A design by a team of UCF students caught the eyes of judges at last weekend’s competition to select a proposal for turning an old Orlando motel into an arts village.

Thirty teams made up of more than 150 freshmen and sophomores in the Advanced Design Lab course made their class-project presentations, where they shared their ideas on how to convert the former Davis Park Motel, now owned by Park Lake Presbyterian Church, into Faith Arts Village Orlando. The downtown church wants to turn the 1955 building into a hub for visual, musical and performance arts.

With a bit of brick façade here, a café there, and a trellis above the drive-through entrance, the students of Team CAVO wowed the panel of nine judges made up of artists, church members and the city’s economic development director.

“Their craftsmanship, attention to detail, model-making, research and verbal presentation were impeccable,” said Rod Reedy, professor of the ADLab in the School of Visual Arts & Design. “This shows what these students are able to do in the right learning environment – an accelerated, nontraditional learning environment.”

The design chosen was submitted by Amber Zimmerman, Meghan Grimm, Darline Bencosme, Christine Tu, David Molina and Shanna Stiles. The name Team CAVO stands for Colonial Arts Village of Orlando because the old 59-room motel is at 221 E. Colonial Drive, across the street from the church.

Will Benton, the church organist and executive director of the redevelopment project, said several teams had great ideas, but Team CAVO’s presentation “was sleek, contemporary, had clean lines and just a different concept.”

Benton said the renovation will be done in stages as money becomes available, and next semester the church plans to work with the class to perfect the design details.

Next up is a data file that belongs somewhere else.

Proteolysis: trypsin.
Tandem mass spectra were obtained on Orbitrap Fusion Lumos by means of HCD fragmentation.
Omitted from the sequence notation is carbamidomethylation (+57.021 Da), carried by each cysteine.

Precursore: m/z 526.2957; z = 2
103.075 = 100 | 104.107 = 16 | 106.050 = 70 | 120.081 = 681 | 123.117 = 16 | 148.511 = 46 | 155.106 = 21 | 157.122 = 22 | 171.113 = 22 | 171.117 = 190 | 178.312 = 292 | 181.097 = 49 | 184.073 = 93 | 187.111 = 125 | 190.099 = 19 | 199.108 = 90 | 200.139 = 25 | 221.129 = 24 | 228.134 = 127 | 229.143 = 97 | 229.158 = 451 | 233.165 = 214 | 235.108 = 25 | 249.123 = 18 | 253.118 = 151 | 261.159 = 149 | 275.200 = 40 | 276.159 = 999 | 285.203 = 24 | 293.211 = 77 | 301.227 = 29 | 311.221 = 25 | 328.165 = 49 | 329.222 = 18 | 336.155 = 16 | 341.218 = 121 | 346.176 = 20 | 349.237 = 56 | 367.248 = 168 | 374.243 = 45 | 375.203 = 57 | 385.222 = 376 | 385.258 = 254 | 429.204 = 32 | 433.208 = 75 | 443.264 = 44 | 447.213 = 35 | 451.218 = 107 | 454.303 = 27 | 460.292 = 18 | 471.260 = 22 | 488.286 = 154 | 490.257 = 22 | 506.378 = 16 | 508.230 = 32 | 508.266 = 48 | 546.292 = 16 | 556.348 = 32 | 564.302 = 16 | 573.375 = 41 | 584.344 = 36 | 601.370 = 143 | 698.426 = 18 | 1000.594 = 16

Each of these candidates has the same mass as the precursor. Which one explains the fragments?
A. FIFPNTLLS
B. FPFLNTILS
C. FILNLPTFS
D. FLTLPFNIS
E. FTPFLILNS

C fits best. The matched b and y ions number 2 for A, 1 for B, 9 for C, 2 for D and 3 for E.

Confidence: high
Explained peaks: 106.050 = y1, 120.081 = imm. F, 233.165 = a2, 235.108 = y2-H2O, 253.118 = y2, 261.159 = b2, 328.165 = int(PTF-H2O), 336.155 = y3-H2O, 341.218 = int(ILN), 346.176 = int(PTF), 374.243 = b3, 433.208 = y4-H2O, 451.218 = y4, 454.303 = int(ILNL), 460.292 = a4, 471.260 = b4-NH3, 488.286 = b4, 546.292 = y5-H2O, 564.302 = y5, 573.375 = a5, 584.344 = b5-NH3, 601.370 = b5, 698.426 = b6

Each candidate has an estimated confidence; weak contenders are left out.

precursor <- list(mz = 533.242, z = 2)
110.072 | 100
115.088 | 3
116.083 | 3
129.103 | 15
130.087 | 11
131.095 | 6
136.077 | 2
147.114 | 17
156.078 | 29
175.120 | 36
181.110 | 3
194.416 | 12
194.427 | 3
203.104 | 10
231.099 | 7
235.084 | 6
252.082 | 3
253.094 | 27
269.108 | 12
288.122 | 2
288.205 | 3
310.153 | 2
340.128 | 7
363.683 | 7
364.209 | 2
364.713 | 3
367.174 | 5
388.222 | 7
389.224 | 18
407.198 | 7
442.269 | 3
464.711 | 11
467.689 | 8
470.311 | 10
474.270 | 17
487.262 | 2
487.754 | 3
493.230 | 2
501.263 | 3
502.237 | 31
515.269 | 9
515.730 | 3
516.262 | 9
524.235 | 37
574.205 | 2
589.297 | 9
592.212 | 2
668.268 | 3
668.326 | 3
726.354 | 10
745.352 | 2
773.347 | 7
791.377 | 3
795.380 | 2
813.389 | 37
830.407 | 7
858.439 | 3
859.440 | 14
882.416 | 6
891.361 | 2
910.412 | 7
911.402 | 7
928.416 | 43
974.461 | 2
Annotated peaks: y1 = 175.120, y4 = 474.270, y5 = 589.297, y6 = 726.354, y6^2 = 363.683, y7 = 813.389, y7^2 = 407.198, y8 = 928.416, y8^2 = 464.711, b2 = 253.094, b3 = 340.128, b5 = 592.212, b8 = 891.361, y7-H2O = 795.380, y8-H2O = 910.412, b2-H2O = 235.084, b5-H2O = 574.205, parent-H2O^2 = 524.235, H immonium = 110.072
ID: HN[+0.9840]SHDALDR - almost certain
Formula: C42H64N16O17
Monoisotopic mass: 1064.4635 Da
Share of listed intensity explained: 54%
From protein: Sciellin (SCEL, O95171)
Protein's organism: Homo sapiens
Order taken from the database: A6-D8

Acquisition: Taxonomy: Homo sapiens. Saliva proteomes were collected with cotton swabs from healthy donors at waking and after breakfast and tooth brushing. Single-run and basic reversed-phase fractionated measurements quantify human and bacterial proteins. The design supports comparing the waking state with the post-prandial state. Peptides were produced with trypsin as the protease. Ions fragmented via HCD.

“We hope with a great design we will be able to show the City of Orlando how FAVO will impact downtown and the Orlando communities,” Benton said. “Cleaning up this part of Colonial Drive will make a huge difference to the Orlando locals, plus tourists who will be visiting FAVO from all parts of the world.”

Supporters of the project say it also will complement the downtown creative arts village at the site of the former Amway Arena, where the city is working to develop a neighborhood for educational, high-tech, digital-media and other creative organizations.

The small Davis Park Motel once was an overnight stop along busy Colonial Drive, also known as State Road 50. The business started experiencing hard times in the 1990s, and the church purchased the property in 2002. Three years ago the motel management company left, and the building started to fall into disrepair.

The Rev. Helen DeBevoise came up with the idea for the arts village as a mission outreach where the faith community and local artists can work together to share their gifts of inspiration, beauty and spiritual expression.

“There are all kinds of great things that are going to come from this,” Reedy said.